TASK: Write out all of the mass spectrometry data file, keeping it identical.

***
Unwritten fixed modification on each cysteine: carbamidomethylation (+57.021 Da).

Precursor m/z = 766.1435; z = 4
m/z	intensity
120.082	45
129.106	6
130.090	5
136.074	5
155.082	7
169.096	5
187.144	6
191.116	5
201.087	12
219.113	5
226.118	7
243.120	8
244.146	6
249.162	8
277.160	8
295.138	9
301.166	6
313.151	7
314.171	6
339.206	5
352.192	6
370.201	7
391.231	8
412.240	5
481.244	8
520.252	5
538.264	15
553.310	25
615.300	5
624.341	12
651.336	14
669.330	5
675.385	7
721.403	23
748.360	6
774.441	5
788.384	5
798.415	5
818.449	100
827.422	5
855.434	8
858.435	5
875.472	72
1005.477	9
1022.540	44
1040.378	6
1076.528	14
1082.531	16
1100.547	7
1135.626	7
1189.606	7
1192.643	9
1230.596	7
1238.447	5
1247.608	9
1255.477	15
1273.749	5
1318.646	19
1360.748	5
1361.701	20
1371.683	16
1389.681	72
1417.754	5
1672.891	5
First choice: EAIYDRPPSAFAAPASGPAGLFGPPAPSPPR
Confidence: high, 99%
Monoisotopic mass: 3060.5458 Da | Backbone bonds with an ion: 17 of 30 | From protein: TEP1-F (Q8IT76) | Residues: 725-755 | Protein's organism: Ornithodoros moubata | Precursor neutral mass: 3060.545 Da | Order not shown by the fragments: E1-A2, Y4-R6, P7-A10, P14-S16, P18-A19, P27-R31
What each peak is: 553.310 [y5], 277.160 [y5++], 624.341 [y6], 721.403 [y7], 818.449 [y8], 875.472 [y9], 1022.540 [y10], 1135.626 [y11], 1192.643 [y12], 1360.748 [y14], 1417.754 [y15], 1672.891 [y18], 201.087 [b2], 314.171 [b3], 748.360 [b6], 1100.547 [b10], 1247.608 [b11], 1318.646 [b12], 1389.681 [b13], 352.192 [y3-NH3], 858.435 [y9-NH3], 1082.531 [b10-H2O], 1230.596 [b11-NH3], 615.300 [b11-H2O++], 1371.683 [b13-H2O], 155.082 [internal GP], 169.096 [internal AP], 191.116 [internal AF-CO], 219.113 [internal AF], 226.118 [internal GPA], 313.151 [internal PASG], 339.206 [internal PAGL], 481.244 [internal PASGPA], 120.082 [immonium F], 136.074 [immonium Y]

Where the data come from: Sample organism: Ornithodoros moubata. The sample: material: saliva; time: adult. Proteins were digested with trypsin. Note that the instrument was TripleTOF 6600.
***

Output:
Unwritten fixed modification on each cysteine: carbamidomethylation (+57.021 Da).

Precursor m/z = 766.1435; z = 4
m/z	intensity
120.082	45
129.106	6
130.090	5
136.074	5
155.082	7
169.096	5
187.144	6
191.116	5
201.087	12
219.113	5
226.118	7
243.120	8
244.146	6
249.162	8
277.160	8
295.138	9
301.166	6
313.151	7
314.171	6
339.206	5
352.192	6
370.201	7
391.231	8
412.240	5
481.244	8
520.252	5
538.264	15
553.310	25
615.300	5
624.341	12
651.336	14
669.330	5
675.385	7
721.403	23
748.360	6
774.441	5
788.384	5
798.415	5
818.449	100
827.422	5
855.434	8
858.435	5
875.472	72
1005.477	9
1022.540	44
1040.378	6
1076.528	14
1082.531	16
1100.547	7
1135.626	7
1189.606	7
1192.643	9
1230.596	7
1238.447	5
1247.608	9
1255.477	15
1273.749	5
1318.646	19
1360.748	5
1361.701	20
1371.683	16
1389.681	72
1417.754	5
1672.891	5
First choice: EAIYDRPPSAFAAPASGPAGLFGPPAPSPPR
Confidence: high, 99%
Monoisotopic mass: 3060.5458 Da | Backbone bonds with an ion: 17 of 30 | From protein: TEP1-F (Q8IT76) | Residues: 725-755 | Protein's organism: Ornithodoros moubata | Precursor neutral mass: 3060.545 Da | Order not shown by the fragments: E1-A2, Y4-R6, P7-A10, P14-S16, P18-A19, P27-R31
What each peak is: 553.310 [y5], 277.160 [y5++], 624.341 [y6], 721.403 [y7], 818.449 [y8], 875.472 [y9], 1022.540 [y10], 1135.626 [y11], 1192.643 [y12], 1360.748 [y14], 1417.754 [y15], 1672.891 [y18], 201.087 [b2], 314.171 [b3], 748.360 [b6], 1100.547 [b10], 1247.608 [b11], 1318.646 [b12], 1389.681 [b13], 352.192 [y3-NH3], 858.435 [y9-NH3], 1082.531 [b10-H2O], 1230.596 [b11-NH3], 615.300 [b11-H2O++], 1371.683 [b13-H2O], 155.082 [internal GP], 169.096 [internal AP], 191.116 [internal AF-CO], 219.113 [internal AF], 226.118 [internal GPA], 313.151 [internal PASG], 339.206 [internal PAGL], 481.244 [internal PASGPA], 120.082 [immonium F], 136.074 [immonium Y]

Where the data come from: Sample organism: Ornithodoros moubata. The sample: material: saliva; time: adult. Proteins were digested with trypsin. Note that the instrument was TripleTOF 6600.